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Homeownership and Financial Strain Following the Collapse of the Housing Market: A Comparative Study on Loan Delinquencies Between Black and White Households

Homeownership and Financial Strain Following the Collapse of the Housing Market: A Comparative... <p>The objectives of this study were to evaluate the extent to which homeownership contributed to household financial strain as measured by loan delinquency after the onset of the recent housing market crash, and to examine if the impact of homeownership on household financial strain differed for Black and White households. Using data from the 2010 Survey of Consumer Finances, we found that, after controlling for other factors, a household's housing preferences had a potential effect on the likelihood of experiencing financial strain following the collapse of residential housing prices. In addition, Black homeowners were more likely to have experienced financial strain following the housing collapse than were White homeowners, regardless of the time period in which the home was purchased. The implications of the findings for public policy, personal financial planning and education, and further research are presented.</p> http://www.deepdyve.com/assets/images/DeepDyve-Logo-lg.png Journal of Financial Counseling and Planning Springer Publishing

Homeownership and Financial Strain Following the Collapse of the Housing Market: A Comparative Study on Loan Delinquencies Between Black and White Households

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Publisher
Springer Publishing
ISSN
1052-3073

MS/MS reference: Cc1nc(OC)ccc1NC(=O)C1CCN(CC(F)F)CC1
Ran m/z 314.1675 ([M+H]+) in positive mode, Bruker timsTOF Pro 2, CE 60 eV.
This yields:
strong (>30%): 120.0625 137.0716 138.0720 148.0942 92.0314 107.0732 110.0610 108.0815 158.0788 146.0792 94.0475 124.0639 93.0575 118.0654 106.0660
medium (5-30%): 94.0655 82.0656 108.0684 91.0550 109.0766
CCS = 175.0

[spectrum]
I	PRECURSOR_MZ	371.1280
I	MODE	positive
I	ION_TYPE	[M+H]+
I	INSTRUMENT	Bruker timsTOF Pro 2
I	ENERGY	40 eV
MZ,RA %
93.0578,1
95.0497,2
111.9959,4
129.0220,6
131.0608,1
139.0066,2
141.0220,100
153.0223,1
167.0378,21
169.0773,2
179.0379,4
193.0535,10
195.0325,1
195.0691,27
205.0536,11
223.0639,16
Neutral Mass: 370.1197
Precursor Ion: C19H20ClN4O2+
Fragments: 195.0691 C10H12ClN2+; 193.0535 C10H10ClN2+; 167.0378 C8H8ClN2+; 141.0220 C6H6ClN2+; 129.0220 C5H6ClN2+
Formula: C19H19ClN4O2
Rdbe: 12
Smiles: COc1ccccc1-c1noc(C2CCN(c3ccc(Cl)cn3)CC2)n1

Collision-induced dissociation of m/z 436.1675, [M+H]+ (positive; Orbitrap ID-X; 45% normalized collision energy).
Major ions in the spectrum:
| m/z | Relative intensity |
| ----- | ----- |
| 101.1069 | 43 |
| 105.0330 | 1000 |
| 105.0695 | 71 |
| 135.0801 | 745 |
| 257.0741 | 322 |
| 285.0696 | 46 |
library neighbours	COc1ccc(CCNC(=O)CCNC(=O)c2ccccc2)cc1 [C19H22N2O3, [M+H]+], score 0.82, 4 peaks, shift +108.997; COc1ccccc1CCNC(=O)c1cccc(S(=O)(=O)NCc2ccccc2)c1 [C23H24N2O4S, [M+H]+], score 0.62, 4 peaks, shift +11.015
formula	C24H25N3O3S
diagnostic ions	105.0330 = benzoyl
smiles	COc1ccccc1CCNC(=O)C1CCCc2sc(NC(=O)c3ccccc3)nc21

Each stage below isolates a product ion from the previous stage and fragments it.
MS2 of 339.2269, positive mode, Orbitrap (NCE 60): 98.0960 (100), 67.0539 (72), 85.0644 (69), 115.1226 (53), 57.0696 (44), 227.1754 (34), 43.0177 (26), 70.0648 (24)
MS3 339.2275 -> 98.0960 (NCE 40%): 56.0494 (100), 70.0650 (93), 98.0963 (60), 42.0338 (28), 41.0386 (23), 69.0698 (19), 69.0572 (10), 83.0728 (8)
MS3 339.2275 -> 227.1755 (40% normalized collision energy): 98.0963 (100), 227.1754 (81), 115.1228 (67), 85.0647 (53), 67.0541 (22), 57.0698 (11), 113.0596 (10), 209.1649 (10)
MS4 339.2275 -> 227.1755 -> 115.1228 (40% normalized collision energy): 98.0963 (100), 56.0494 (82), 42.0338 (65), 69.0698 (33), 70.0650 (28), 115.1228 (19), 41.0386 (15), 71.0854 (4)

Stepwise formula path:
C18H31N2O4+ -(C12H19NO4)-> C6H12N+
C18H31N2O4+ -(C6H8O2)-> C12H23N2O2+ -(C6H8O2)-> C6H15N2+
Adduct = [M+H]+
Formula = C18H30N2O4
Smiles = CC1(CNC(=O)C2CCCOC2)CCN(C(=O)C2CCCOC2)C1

eISSN
1947-7910
DOI
10.1891/1052-3073.26.1.79
Publisher site
See Article on Publisher Site

Abstract

<p>The objectives of this study were to evaluate the extent to which homeownership contributed to household financial strain as measured by loan delinquency after the onset of the recent housing market crash, and to examine if the impact of homeownership on household financial strain differed for Black and White households. Using data from the 2010 Survey of Consumer Finances, we found that, after controlling for other factors, a household's housing preferences had a potential effect on the likelihood of experiencing financial strain following the collapse of residential housing prices. In addition, Black homeowners were more likely to have experienced financial strain following the housing collapse than were White homeowners, regardless of the time period in which the home was purchased. The implications of the findings for public policy, personal financial planning and education, and further research are presented.</p>

Journal

Journal of Financial Counseling and PlanningSpringer Publishing

Published: Mar 1, 2015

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